It is often a plus, in advancing some novel proposition, to be able to say that the whole world backs you up. In 2002, when the manufacturers of M&Ms wanted to add a new color to their candies, they gave the choice to consumers, who cast some 10 million votes and chose purple (over aqua and pink). A few years ago, in advance of the millennium, Barnes & Noble compiled a list of the most significant books published in each year of the twentieth century, and asked customers to vote on which work should represent each year. (Umberto Eco's The Name of the Rose was the choice for 1980, Zane Grey's Riders of the Purple Sage for 1912.) Meanwhile, the editors of Time magazine decided that the New Year 2000 issue should bear a portrait of the Person of the Century, and in addition to selecting a winner (Albert Einstein, with runners-up Franklin Delano Roosevelt and Mohandas Gandhi) by means of internal discussion, they decided to poll the planet, encouraging people everywhere to submit nominations. Time's Web site eventually logged about 4.5 million submissions, and although Einstein, Roosevelt, and Gandhi received substantial global support, the person who emerged at the top of the list (after Jesus was disqualified by the editors) was Elvis Presley.
Now a Swiss filmmaker named Bernard Weber has launched an effort to survey humanity for its views on designating the New Seven Wonders of the World, an updated version of the list compiled by Philon of Byzantium in 200 B.C. The original Seven Wonders included four structures that many people today can name or recognize (the Pyramids of Egypt, the Hanging Gardens of Babylon, the Colossus of Rhodes, the Lighthouse of Alexandria) and three that never seem to stick in anyone's memory (the Mausoleum at Halicarnassus, the Temple of Artemis at Ephesus, and the Statue of Zeus at Olympia). Weber, motivated by equal measures of idealism and a sense that the Ancient Wonders no longer fire the imagination, began soliciting Internet votes for a New Seven Wonders in June of 2000, and he will keep the site open until November of 2005. Already ballots have been cast by more than 16 million people from all over the world, and Weber expects to have at least 60 million votes by the time the polls close.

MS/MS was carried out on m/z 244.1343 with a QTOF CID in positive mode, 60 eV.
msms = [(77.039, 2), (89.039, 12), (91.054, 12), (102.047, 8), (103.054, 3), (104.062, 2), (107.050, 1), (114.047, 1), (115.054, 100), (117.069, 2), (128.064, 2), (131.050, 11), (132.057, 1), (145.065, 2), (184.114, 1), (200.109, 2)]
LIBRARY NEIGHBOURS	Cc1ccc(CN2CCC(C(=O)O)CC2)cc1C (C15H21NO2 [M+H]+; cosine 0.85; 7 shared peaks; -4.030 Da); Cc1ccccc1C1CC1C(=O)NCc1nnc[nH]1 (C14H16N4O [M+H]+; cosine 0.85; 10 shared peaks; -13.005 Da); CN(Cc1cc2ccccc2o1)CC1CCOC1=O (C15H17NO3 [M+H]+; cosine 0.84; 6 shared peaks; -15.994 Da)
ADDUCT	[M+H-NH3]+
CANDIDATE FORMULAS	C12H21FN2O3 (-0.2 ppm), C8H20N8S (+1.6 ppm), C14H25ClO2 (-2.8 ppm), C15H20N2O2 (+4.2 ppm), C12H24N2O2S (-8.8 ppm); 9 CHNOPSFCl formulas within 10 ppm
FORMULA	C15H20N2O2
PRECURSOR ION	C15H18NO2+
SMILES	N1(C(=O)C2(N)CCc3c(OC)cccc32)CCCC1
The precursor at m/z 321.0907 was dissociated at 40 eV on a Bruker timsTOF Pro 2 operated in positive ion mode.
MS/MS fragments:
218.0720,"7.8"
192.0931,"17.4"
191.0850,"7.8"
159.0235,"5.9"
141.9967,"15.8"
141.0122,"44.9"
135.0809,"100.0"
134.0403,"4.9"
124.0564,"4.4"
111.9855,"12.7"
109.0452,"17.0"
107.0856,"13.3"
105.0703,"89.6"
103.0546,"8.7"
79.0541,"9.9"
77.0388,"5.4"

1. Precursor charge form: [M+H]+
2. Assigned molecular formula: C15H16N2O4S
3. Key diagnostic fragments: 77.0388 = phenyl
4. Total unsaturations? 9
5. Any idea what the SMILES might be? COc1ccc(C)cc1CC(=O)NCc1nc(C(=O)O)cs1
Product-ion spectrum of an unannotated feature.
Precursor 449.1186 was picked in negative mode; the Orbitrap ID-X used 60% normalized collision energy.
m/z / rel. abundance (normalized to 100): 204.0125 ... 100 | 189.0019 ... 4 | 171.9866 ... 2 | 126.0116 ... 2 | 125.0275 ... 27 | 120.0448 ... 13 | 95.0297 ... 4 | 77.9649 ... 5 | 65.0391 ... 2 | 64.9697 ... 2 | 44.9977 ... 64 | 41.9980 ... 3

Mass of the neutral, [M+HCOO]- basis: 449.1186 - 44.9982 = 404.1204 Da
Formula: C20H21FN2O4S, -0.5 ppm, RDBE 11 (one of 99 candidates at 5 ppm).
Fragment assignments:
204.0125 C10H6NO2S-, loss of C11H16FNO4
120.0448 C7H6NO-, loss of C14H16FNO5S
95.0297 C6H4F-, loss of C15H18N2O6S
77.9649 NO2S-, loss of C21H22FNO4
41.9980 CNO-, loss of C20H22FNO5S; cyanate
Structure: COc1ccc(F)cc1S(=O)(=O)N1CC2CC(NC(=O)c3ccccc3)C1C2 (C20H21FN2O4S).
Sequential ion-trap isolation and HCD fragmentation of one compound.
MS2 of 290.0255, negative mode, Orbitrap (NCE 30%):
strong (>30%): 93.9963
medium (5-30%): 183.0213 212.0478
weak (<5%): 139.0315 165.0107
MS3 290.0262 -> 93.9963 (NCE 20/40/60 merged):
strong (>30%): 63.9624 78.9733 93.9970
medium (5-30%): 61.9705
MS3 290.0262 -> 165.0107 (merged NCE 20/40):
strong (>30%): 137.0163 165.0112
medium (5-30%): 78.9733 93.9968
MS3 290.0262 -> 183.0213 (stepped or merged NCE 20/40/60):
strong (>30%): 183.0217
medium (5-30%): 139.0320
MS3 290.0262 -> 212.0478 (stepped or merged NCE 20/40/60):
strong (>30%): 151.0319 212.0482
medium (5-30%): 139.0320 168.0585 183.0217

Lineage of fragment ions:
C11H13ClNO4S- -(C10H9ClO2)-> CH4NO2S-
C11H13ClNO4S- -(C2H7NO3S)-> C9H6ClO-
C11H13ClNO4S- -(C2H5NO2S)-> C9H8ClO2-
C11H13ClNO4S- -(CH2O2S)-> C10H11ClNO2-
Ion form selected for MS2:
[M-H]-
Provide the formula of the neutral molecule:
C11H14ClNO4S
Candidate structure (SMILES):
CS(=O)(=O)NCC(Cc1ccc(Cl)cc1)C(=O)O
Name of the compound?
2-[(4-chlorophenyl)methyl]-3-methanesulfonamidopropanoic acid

But for all that, the final roster of New Wonders is likely to be as unsurprising as Time's roster of finalists for Person of the Century. In the balloting thus far the Great Wall of China has garnered 11.29 percent of the vote, followed by the Potala Palace at Lhasa, the Roman Colosseum, Chichén Itzá, the statues of Easter Island, the Leaning Tower of Pisa, and the Taj Mahal. Move down the list a little and you find the Eiffel Tower, the Alhambra, Angkor Wat, and the Sydney Opera House. All these things are worthy of recognition, to be sure; they are even downright wondrous. But many of them are not exactly new, and there is also something dutiful and leaden about the collection, as if it had been drawn up by UNESCO.
Of course, it's easy to play the naysayer—to criticize, to carp and cavil, to tear down. The responsible path is to offer some constructive alternatives. What might a more compelling New Seven Wonders of the World consist of? I have not yet solicited global comment, though people everywhere have an open invitation to weigh in. But to start the discussion, let me offer a few possibilities.
I. The Molasses of Roads. The U.S. interstate highway system is one of the glories of our age, and no stretch is more emblematic than the Santa Monica Freeway near the I-5 interchange, site of perhaps the worst traffic jams in North America. Larry McMurtry once described a driver's first impression: "After years on the tributaries, he had finally reached the Father of Waters." Traffic-control experts estimate the amount of time lost annually to congestion on the Santa Monica Freeway at upwards of 18.6 million hours.
II. The Hanging Polyps of Virtual Colonoscopy. It is a truism that mortality from cancer of the colon can be greatly reduced by regular checkups for people over the age of fifty, and it is a truism as well that the procedure involved is a profoundly unpleasant one. But wait! Scientists have now developed a process involving a CT scanner and virtual-reality software that can look inside without going inside. Another breakthrough involves a pill-sized camera that, after ingestion, can snap two pictures every second during its eight-hour path of exploration, sending images back to emission control.
"We Will Bury You" (March 2003)
How the caretakers of Lenin's corpse have made a killing in post-Soviet Russia. By Keith Gessen.
III. The Mausoleum of Zbarsky. Let it not be said that the arts of corporeal conservation died with the ancient Egyptians. Boris Zbarsky was one of the embalmers originally entrusted with the task of preserving the reliquiae of V. I. Lenin, a job that later fell to his son and other Soviet technicians. Many details of Lenin's maintenance are still closely held by this scientific priesthood, but it is known that every eighteen months the body is removed from the mausoleum and submerged for thirty days in glycerol and potassium acetate. There is wide agreement that Lenin looks better today than when he died, in 1924. "Some viewers say Lenin appears to be sleeping," one newspaper observed last year after examining the results of an extensive makeover. "Others say he looks like waxed fruit."